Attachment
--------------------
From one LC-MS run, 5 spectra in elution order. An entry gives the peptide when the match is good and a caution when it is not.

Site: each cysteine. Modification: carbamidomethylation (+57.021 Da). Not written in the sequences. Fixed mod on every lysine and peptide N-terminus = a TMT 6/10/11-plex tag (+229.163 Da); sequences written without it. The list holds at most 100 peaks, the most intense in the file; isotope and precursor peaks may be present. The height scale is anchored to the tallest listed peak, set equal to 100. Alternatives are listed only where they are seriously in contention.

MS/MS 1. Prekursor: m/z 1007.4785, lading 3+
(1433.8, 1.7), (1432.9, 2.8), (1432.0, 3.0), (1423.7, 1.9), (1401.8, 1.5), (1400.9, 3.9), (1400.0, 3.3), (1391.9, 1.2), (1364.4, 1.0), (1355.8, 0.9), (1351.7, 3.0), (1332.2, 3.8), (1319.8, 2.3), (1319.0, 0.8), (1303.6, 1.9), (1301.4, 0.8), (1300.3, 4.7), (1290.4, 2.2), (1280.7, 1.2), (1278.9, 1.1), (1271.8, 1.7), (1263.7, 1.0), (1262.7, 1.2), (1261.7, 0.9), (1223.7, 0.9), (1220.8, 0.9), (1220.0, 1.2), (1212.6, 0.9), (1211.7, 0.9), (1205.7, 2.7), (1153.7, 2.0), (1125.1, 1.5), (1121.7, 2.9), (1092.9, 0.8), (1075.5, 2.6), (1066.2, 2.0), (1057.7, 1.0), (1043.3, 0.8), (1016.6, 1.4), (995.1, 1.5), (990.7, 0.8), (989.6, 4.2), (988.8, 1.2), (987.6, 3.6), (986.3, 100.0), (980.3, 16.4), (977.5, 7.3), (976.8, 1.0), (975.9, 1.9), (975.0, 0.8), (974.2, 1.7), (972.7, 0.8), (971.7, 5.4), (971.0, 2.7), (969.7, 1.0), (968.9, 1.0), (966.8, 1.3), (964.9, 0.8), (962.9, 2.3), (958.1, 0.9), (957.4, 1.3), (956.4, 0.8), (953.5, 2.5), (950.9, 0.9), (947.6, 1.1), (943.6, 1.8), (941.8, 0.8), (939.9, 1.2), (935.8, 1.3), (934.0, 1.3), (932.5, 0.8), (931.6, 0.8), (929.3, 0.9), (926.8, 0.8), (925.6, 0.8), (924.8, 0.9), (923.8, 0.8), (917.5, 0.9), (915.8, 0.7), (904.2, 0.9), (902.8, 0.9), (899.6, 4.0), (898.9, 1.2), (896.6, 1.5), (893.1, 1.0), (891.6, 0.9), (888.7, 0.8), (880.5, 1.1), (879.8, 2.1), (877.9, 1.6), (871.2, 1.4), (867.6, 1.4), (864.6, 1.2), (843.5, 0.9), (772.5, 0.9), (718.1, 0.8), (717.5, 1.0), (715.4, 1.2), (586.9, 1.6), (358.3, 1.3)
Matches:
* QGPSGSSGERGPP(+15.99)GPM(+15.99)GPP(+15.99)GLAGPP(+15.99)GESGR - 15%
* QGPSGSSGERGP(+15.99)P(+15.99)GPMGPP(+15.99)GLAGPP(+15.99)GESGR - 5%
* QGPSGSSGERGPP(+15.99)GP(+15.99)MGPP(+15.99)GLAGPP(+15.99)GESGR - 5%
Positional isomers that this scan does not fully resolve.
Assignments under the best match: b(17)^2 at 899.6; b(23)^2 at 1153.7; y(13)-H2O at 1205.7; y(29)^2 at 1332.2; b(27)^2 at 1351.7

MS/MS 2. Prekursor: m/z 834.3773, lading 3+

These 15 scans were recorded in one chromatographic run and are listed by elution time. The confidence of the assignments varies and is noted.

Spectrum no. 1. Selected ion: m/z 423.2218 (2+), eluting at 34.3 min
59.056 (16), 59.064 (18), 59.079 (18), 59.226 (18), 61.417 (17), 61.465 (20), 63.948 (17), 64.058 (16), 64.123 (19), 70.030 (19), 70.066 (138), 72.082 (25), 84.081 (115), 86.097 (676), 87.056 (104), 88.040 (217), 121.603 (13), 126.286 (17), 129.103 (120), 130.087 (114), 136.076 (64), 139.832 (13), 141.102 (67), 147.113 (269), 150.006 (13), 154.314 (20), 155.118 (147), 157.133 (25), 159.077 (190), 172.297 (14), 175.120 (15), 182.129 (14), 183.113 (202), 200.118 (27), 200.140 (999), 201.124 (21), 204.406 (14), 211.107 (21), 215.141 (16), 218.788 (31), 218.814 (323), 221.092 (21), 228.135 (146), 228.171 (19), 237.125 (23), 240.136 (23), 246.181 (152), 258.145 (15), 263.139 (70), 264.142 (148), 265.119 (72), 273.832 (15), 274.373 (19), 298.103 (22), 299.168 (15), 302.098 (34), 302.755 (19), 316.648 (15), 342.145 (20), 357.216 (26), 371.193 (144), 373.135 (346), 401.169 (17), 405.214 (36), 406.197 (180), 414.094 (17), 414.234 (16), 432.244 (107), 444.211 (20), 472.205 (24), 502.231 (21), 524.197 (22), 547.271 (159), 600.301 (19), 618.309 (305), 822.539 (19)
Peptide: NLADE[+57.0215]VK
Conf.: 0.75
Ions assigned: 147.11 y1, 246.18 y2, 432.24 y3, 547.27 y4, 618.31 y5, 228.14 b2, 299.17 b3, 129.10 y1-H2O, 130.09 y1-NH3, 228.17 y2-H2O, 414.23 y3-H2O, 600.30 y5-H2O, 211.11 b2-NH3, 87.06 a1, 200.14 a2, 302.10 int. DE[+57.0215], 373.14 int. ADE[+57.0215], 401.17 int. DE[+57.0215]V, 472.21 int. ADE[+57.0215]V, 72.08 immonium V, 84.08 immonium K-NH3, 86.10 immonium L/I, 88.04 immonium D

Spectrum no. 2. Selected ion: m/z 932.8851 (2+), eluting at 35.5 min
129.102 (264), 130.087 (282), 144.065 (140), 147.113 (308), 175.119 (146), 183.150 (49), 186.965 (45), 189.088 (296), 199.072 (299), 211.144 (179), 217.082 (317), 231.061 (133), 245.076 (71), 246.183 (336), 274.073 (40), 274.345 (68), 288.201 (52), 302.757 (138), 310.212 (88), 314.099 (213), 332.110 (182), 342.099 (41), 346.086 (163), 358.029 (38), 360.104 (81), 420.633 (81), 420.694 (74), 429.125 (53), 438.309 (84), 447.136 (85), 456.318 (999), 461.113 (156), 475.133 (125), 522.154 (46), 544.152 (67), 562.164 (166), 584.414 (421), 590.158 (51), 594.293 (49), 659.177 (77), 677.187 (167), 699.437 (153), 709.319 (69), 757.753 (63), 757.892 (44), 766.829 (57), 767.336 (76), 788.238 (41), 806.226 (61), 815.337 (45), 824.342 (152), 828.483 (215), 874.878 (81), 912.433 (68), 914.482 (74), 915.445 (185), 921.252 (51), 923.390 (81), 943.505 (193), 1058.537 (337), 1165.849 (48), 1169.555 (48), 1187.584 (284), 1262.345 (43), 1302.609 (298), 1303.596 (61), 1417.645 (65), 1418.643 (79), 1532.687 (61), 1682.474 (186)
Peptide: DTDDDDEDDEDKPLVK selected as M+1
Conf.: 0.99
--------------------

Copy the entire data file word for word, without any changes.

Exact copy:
From one LC-MS run, 5 spectra in elution order. An entry gives the peptide when the match is good and a caution when it is not.

Site: each cysteine. Modification: carbamidomethylation (+57.021 Da). Not written in the sequences. Fixed mod on every lysine and peptide N-terminus = a TMT 6/10/11-plex tag (+229.163 Da); sequences written without it. The list holds at most 100 peaks, the most intense in the file; isotope and precursor peaks may be present. The height scale is anchored to the tallest listed peak, set equal to 100. Alternatives are listed only where they are seriously in contention.

MS/MS 1. Prekursor: m/z 1007.4785, lading 3+
(1433.8, 1.7), (1432.9, 2.8), (1432.0, 3.0), (1423.7, 1.9), (1401.8, 1.5), (1400.9, 3.9), (1400.0, 3.3), (1391.9, 1.2), (1364.4, 1.0), (1355.8, 0.9), (1351.7, 3.0), (1332.2, 3.8), (1319.8, 2.3), (1319.0, 0.8), (1303.6, 1.9), (1301.4, 0.8), (1300.3, 4.7), (1290.4, 2.2), (1280.7, 1.2), (1278.9, 1.1), (1271.8, 1.7), (1263.7, 1.0), (1262.7, 1.2), (1261.7, 0.9), (1223.7, 0.9), (1220.8, 0.9), (1220.0, 1.2), (1212.6, 0.9), (1211.7, 0.9), (1205.7, 2.7), (1153.7, 2.0), (1125.1, 1.5), (1121.7, 2.9), (1092.9, 0.8), (1075.5, 2.6), (1066.2, 2.0), (1057.7, 1.0), (1043.3, 0.8), (1016.6, 1.4), (995.1, 1.5), (990.7, 0.8), (989.6, 4.2), (988.8, 1.2), (987.6, 3.6), (986.3, 100.0), (980.3, 16.4), (977.5, 7.3), (976.8, 1.0), (975.9, 1.9), (975.0, 0.8), (974.2, 1.7), (972.7, 0.8), (971.7, 5.4), (971.0, 2.7), (969.7, 1.0), (968.9, 1.0), (966.8, 1.3), (964.9, 0.8), (962.9, 2.3), (958.1, 0.9), (957.4, 1.3), (956.4, 0.8), (953.5, 2.5), (950.9, 0.9), (947.6, 1.1), (943.6, 1.8), (941.8, 0.8), (939.9, 1.2), (935.8, 1.3), (934.0, 1.3), (932.5, 0.8), (931.6, 0.8), (929.3, 0.9), (926.8, 0.8), (925.6, 0.8), (924.8, 0.9), (923.8, 0.8), (917.5, 0.9), (915.8, 0.7), (904.2, 0.9), (902.8, 0.9), (899.6, 4.0), (898.9, 1.2), (896.6, 1.5), (893.1, 1.0), (891.6, 0.9), (888.7, 0.8), (880.5, 1.1), (879.8, 2.1), (877.9, 1.6), (871.2, 1.4), (867.6, 1.4), (864.6, 1.2), (843.5, 0.9), (772.5, 0.9), (718.1, 0.8), (717.5, 1.0), (715.4, 1.2), (586.9, 1.6), (358.3, 1.3)
Matches:
* QGPSGSSGERGPP(+15.99)GPM(+15.99)GPP(+15.99)GLAGPP(+15.99)GESGR - 15%
* QGPSGSSGERGP(+15.99)P(+15.99)GPMGPP(+15.99)GLAGPP(+15.99)GESGR - 5%
* QGPSGSSGERGPP(+15.99)GP(+15.99)MGPP(+15.99)GLAGPP(+15.99)GESGR - 5%
Positional isomers that this scan does not fully resolve.
Assignments under the best match: b(17)^2 at 899.6; b(23)^2 at 1153.7; y(13)-H2O at 1205.7; y(29)^2 at 1332.2; b(27)^2 at 1351.7

MS/MS 2. Prekursor: m/z 834.3773, lading 3+

These 15 scans were recorded in one chromatographic run and are listed by elution time. The confidence of the assignments varies and is noted.

Spectrum no. 1. Selected ion: m/z 423.2218 (2+), eluting at 34.3 min
59.056 (16), 59.064 (18), 59.079 (18), 59.226 (18), 61.417 (17), 61.465 (20), 63.948 (17), 64.058 (16), 64.123 (19), 70.030 (19), 70.066 (138), 72.082 (25), 84.081 (115), 86.097 (676), 87.056 (104), 88.040 (217), 121.603 (13), 126.286 (17), 129.103 (120), 130.087 (114), 136.076 (64), 139.832 (13), 141.102 (67), 147.113 (269), 150.006 (13), 154.314 (20), 155.118 (147), 157.133 (25), 159.077 (190), 172.297 (14), 175.120 (15), 182.129 (14), 183.113 (202), 200.118 (27), 200.140 (999), 201.124 (21), 204.406 (14), 211.107 (21), 215.141 (16), 218.788 (31), 218.814 (323), 221.092 (21), 228.135 (146), 228.171 (19), 237.125 (23), 240.136 (23), 246.181 (152), 258.145 (15), 263.139 (70), 264.142 (148), 265.119 (72), 273.832 (15), 274.373 (19), 298.103 (22), 299.168 (15), 302.098 (34), 302.755 (19), 316.648 (15), 342.145 (20), 357.216 (26), 371.193 (144), 373.135 (346), 401.169 (17), 405.214 (36), 406.197 (180), 414.094 (17), 414.234 (16), 432.244 (107), 444.211 (20), 472.205 (24), 502.231 (21), 524.197 (22), 547.271 (159), 600.301 (19), 618.309 (305), 822.539 (19)
Peptide: NLADE[+57.0215]VK
Conf.: 0.75
Ions assigned: 147.11 y1, 246.18 y2, 432.24 y3, 547.27 y4, 618.31 y5, 228.14 b2, 299.17 b3, 129.10 y1-H2O, 130.09 y1-NH3, 228.17 y2-H2O, 414.23 y3-H2O, 600.30 y5-H2O, 211.11 b2-NH3, 87.06 a1, 200.14 a2, 302.10 int. DE[+57.0215], 373.14 int. ADE[+57.0215], 401.17 int. DE[+57.0215]V, 472.21 int. ADE[+57.0215]V, 72.08 immonium V, 84.08 immonium K-NH3, 86.10 immonium L/I, 88.04 immonium D

Spectrum no. 2. Selected ion: m/z 932.8851 (2+), eluting at 35.5 min
129.102 (264), 130.087 (282), 144.065 (140), 147.113 (308), 175.119 (146), 183.150 (49), 186.965 (45), 189.088 (296), 199.072 (299), 211.144 (179), 217.082 (317), 231.061 (133), 245.076 (71), 246.183 (336), 274.073 (40), 274.345 (68), 288.201 (52), 302.757 (138), 310.212 (88), 314.099 (213), 332.110 (182), 342.099 (41), 346.086 (163), 358.029 (38), 360.104 (81), 420.633 (81), 420.694 (74), 429.125 (53), 438.309 (84), 447.136 (85), 456.318 (999), 461.113 (156), 475.133 (125), 522.154 (46), 544.152 (67), 562.164 (166), 584.414 (421), 590.158 (51), 594.293 (49), 659.177 (77), 677.187 (167), 699.437 (153), 709.319 (69), 757.753 (63), 757.892 (44), 766.829 (57), 767.336 (76), 788.238 (41), 806.226 (61), 815.337 (45), 824.342 (152), 828.483 (215), 874.878 (81), 912.433 (68), 914.482 (74), 915.445 (185), 921.252 (51), 923.390 (81), 943.505 (193), 1058.537 (337), 1165.849 (48), 1169.555 (48), 1187.584 (284), 1262.345 (43), 1302.609 (298), 1303.596 (61), 1417.645 (65), 1418.643 (79), 1532.687 (61), 1682.474 (186)
Peptide: DTDDDDEDDEDKPLVK selected as M+1
Conf.: 0.99